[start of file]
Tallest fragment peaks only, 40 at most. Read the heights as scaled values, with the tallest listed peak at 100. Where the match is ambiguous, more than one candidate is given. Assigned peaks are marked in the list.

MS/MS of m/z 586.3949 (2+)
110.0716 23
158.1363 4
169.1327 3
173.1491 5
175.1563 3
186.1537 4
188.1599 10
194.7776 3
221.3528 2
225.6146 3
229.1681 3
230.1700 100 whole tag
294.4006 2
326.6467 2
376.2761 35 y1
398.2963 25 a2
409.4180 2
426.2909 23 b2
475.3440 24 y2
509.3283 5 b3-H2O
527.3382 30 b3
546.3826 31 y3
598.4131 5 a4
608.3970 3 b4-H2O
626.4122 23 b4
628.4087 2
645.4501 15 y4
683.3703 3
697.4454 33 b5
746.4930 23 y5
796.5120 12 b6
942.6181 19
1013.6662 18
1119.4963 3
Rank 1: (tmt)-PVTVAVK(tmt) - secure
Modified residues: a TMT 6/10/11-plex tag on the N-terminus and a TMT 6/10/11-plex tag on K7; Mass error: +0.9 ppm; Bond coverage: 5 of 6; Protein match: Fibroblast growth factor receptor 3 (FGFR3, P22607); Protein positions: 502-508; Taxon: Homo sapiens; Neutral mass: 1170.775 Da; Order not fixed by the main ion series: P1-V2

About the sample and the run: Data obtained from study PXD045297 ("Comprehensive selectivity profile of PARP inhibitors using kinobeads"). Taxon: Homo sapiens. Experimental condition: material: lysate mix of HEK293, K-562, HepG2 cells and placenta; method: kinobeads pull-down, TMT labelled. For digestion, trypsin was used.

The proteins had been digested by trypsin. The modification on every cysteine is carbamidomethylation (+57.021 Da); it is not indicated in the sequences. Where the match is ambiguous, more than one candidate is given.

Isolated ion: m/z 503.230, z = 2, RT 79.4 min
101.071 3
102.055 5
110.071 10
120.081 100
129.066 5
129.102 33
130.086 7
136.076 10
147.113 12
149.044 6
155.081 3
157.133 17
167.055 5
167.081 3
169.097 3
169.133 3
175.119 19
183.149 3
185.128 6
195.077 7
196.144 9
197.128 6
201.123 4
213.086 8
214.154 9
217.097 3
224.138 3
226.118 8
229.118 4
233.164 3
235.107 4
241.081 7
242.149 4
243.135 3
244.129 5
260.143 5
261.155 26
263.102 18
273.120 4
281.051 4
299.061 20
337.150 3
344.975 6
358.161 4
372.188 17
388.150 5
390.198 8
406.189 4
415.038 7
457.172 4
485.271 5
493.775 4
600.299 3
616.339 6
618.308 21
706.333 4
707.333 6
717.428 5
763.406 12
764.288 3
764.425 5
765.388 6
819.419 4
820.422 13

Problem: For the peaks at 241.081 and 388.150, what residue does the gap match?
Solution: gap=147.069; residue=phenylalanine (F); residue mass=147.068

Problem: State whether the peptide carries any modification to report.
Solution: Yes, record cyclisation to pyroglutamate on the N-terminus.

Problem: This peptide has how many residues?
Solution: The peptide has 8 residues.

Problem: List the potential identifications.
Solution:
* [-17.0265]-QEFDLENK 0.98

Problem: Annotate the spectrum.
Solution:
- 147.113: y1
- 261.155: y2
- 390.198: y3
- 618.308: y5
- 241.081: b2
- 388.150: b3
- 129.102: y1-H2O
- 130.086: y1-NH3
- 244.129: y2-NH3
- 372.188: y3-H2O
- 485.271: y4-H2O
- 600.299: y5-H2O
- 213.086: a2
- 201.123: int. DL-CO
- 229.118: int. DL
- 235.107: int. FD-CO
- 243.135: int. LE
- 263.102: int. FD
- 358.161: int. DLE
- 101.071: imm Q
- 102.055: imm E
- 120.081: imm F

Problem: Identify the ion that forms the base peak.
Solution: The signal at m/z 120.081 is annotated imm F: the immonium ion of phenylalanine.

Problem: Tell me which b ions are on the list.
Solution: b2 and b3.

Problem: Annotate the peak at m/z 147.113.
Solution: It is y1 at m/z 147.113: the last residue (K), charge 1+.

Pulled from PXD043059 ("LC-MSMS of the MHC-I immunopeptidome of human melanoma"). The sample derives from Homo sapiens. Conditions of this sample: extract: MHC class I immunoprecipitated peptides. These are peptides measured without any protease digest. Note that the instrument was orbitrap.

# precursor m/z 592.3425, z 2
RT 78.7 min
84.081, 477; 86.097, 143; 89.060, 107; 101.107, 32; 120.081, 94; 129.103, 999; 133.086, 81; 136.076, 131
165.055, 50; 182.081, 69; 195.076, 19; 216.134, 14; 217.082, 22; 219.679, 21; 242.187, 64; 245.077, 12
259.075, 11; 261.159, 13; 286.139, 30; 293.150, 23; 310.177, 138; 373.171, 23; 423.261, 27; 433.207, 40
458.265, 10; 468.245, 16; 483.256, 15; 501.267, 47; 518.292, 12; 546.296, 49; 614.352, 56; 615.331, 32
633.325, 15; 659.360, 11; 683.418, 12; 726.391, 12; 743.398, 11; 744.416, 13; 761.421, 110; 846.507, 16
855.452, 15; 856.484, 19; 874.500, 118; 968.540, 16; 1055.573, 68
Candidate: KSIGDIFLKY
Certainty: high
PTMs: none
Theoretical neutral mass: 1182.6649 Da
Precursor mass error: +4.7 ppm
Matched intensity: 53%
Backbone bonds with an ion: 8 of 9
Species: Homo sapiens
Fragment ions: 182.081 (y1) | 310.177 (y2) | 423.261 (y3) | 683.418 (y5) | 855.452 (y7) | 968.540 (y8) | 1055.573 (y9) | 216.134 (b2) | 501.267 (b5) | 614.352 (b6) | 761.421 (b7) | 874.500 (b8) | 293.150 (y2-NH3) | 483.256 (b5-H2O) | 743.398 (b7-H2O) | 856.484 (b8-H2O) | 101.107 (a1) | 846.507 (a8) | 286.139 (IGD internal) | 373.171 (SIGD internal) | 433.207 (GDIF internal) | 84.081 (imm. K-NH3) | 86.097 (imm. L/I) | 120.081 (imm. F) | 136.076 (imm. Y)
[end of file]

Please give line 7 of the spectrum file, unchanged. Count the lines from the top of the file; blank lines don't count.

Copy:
175.1563 3